Are rail companies poised to miss grain shipping targets?

The next few weeks will be crucial as farmers 
wait to see if grain backlogs will again be a problem 
on the Canadian Prairies

man speaking at conference

This year’s Prairie harvest may not be quite the record-breaking bin buster that 2013 was, but it doesn’t mean farmers will be free of transportation problems.

Mark Hemmes, president of Quorum Corp. — the Edmonton-based company which was contracted by the federal government to monitor grain transport in the West — said that the next few weeks will be critical in setting the pace for grain movement this winter.

“Going forward, I think the impacts of last year’s record crop are going to continue to impact this year’s movement, simply because of the large size of the carry-out,” he told participants at the recent Cereals North America conference in downtown Winnipeg.

Although not record breaking, Western Canada is still seeing very high yields this fall.

Hemmes expects the crop will be between 73 million and 75 million tonnes, down from the approximately 82 million tonnes harvested in 2013.

The resulting backlog of grain during the previous harvest was in part due to the perfect storm of high yields and brutally cold weather, Hemmes said, but those weren’t the only issues.

Even with a smaller crop and balmy temperatures this fall, rail companies are already falling behind the minimum requirements imposed by the federal government this spring, according to opposition members of Parliament.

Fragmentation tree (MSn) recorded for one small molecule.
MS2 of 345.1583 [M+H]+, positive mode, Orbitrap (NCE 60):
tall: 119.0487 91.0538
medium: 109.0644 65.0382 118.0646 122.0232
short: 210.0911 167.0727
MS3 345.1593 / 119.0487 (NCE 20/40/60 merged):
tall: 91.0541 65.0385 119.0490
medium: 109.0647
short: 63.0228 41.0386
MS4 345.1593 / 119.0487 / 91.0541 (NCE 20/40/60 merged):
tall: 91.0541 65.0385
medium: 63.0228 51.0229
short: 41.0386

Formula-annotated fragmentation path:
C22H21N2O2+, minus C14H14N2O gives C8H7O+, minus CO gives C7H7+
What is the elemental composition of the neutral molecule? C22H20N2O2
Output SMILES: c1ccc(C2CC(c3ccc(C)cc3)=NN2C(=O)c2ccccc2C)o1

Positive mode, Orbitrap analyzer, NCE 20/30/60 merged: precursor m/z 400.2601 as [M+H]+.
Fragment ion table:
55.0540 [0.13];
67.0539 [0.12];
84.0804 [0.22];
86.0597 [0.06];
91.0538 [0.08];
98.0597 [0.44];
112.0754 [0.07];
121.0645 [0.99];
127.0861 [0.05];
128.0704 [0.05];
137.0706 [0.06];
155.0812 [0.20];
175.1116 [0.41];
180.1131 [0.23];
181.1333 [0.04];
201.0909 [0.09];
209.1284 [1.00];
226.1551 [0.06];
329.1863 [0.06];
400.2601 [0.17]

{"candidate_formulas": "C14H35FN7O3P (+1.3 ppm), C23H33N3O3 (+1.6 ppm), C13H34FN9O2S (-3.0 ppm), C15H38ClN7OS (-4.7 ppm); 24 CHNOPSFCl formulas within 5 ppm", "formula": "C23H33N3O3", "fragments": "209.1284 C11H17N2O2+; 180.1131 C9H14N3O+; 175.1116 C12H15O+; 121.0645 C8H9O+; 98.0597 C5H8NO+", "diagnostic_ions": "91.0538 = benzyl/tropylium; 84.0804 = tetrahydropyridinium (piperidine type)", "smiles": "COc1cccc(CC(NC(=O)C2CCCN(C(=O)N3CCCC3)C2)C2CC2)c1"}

“Despite Conservative promises… the rail companies have not hit their targets for three weeks and no fines have been issued, not a single one,” said Manitoba MP Niki Ashton, raising this issue in Parliament on October 31. “Why is it so complicated? The rail companies clearly have not delivered.”

That targets have been missed was not disputed by the government.

“An enforcement process is underway, given CN’s failure to meet the minimum grain volume requirements,” Jeff Watson, parliamentary secretary to the minister of transport, responded. “That company is in fact facing fines and the enforcement process, as I said, is underway.”

That points to the fact that not all of the transpiration issues can be pinned on weather and volume, Hemmes said.

“A lot of people, when they were talking about what happened last year thought it was all about the big crop and cold weather, and certainly those two things had a lot to do with the challenges we faced last year. But I think probably those two issues actually brought forward a whole series of other issues — systemic ones,” he said.

One of those issues is that there has been a sustained increase in annual average production for the last five years.

Planning and prediction is also an issue, as grain companies and railroads begin to sell goods and order ships before final yields are known.

“Conversely at the port locations and the terminals, we were seeing record-low inventories being carried, so what does that tell you? It tells you the problem was between the country and the terminal,” Hemmes said.

Grain companies have spoken about the need for greater transparency, he added, but where that goes remains to be seen.

That doesn’t mean railroads haven’t become more efficient. Hemmes believes they have improved substantially over the last half-decade. The question is, whether they have improved enough.

“The next few weeks will tell us how well things will move through the winter,” he said.

About the author


Shannon VanRaes is a journalist and photojournalist at the Manitoba Co-operator. She also writes a weekly urban affairs column for Metro Winnipeg, and has previously reported for the Winnipeg Sun, Outwords Magazine and the Portage Daily Graphic.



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